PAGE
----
Although the rate of people with probable insomnia who discussed their sleep habits with a physician was relatively high, the number of people who went on to seek actual treatment was low.
Among individuals with insomnia who have mental health conditions, discussions about sleep with health professions were relatively common, but the likelihood of these discussions translating into the use of first-line treatments to treat insomnia were low, according to the results of a study published in Nature and Science of Sleep.
Insomnia is common worldwide, and its prevalence is notably higher among people with mental health conditions, among whom approximately 50% are reported to experience insomnia symptoms. There has been limited research on the frequency of discussions about their sleep habits with health professionals, in addition to a lack of literature about how different sleep treatments are accessed and which barriers hinder access to first-line treatments.
This secondary analysis of the Australian 2019 Sleep Health Foundation insomnia survey aimed to explore discussions with a health professional about sleep and the self-reported use of sleep treatments for adults with insomnia who have mental health conditions.
The sample of participants were mostly female (62.2%), lived in a metropolitan area (65.4%), and were born in Australia (85.4%). The mean age of the sample was 43.6 years (standard deviation [SD] = 15.9).
In terms of socioeconomic status, the sample had similar proportions of disadvantaged (39.7%) and advantaged (38.6%) participants. Mental health difficulties were reported by 55.3% of individuals in the study, with 85.3% reporting feeling at least slightly anxious or depressed.
Around half (47.4%) of participants in the sample met the criteria for probable insomnia; 60.7% reported feeling sleepy during the day or early evening, 60.1% felt fatigued or exhausted, 52.4% reported difficulty falling asleep, and 60.3% reported waking during the night. Further, probable insomnia was more common in those with current mental health difficulties (53.9%) than those without (39.4%).
More than half of the sample reported discussing sleep habits at least once in the past 12 months (n = 327, 52.4%), with 28% (n = 174) speaking once to a health professional, and 25% (n = 153) more than once. Discussions were mostly reported with general practitioners and psychologists. The main reasons for discussing sleep were feeling unwell emotionally (n = 173, 52.9%) and having awareness of feeling sleepy or unfocused (n = 140, 42.8%).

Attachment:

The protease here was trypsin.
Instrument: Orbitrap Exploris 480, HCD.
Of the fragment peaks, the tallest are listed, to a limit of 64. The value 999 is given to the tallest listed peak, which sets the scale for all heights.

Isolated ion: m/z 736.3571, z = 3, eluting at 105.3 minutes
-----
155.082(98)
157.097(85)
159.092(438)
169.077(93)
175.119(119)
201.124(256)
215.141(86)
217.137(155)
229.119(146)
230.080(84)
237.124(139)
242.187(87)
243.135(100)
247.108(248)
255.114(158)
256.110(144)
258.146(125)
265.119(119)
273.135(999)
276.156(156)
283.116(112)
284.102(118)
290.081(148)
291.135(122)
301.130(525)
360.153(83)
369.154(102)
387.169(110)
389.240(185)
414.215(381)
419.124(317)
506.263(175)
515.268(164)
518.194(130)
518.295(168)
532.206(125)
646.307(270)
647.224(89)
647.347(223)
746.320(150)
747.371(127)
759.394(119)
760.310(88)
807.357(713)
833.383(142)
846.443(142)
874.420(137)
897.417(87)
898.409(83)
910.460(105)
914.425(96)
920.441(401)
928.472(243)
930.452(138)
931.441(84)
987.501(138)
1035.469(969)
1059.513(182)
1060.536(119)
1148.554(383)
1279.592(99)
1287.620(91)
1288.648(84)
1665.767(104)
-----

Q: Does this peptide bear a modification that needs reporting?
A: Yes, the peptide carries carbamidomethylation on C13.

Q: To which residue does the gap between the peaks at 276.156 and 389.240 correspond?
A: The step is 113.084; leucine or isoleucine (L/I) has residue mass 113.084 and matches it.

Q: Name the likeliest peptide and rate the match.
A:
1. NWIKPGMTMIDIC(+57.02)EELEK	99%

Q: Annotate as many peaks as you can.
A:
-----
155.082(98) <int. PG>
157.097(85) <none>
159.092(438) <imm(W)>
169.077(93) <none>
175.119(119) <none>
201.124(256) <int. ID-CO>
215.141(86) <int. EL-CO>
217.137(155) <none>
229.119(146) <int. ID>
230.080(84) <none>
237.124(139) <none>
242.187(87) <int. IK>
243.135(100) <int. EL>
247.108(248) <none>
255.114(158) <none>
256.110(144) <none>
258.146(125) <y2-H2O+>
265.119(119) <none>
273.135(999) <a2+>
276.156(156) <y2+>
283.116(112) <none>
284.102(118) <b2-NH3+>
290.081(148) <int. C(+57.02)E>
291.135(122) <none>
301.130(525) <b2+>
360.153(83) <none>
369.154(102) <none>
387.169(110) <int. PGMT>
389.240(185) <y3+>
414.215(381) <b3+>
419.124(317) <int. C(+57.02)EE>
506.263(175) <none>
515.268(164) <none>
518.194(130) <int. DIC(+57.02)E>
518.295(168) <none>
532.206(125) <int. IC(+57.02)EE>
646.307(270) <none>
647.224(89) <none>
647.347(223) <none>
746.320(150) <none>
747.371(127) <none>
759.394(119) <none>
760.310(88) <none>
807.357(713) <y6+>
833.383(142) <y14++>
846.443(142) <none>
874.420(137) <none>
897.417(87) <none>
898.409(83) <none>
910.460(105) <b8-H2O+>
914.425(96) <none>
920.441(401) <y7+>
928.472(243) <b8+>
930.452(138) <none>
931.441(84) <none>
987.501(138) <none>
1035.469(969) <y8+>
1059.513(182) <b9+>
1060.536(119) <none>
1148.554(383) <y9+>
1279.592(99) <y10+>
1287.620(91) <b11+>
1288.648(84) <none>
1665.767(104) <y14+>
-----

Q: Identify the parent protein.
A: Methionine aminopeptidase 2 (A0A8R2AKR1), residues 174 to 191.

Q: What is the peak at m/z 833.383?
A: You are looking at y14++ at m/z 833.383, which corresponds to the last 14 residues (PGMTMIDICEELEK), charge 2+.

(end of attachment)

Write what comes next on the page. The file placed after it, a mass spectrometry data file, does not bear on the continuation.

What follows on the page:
Moving on to insomnia treatments, a greater proportion of participants reported using prescribed medication (n = 168, 26.9%) in comparison to cognitive-behavioral therapy for insomnia (CBTi) techniques (n = 72, 11.5%). Within those who met the criteria for probable insomnia, 35.1% (n = 104) indicated that they had been prescribed medication to help their sleep.
Individuals who did not receive consultation from a psychologist or psychiatrist but met the criteria for probable insomnia (n = 232), 127 (54.7%) provided an indication of reasons for non-engagement, according to the study authors. The most common reason was cost concerns, followed by general practitioners not raising psychological treatment as a possibility.
Treatment for insomnia has been shown to improve various mental health symptoms, which implies that addressing sleep-related issues can have beneficial effects on both sleep and other mental health presentations, the investigators wrote. Due to this, they say there is still room for improvement in terms of the rates of discussions about sleep among those with probable insomnia.
The investigators discussed some reasons for the lack of translation from discussions with health care providers to treatment. They include constraints in time and funding for individual general practitioners, insufficient referral pathways, and the complexities associated with co-occurring mental health issues.
“It is crucial to raise awareness of the importance of sleep and the benefits of evidence-based treatments, as well as to update clinical guidelines to highlight the need for routine sleep discussions and provide clear referral pathways,” the study authors concluded.
Russell DI, Reynolds AC, Appleton SL, et al. Use of insomnia treatments and discussions about sleep with health professionals among Australian adults with mental health conditions. Nat Sci Sleep. 2023;15:623-637. doi:10.2147/NSS.S412468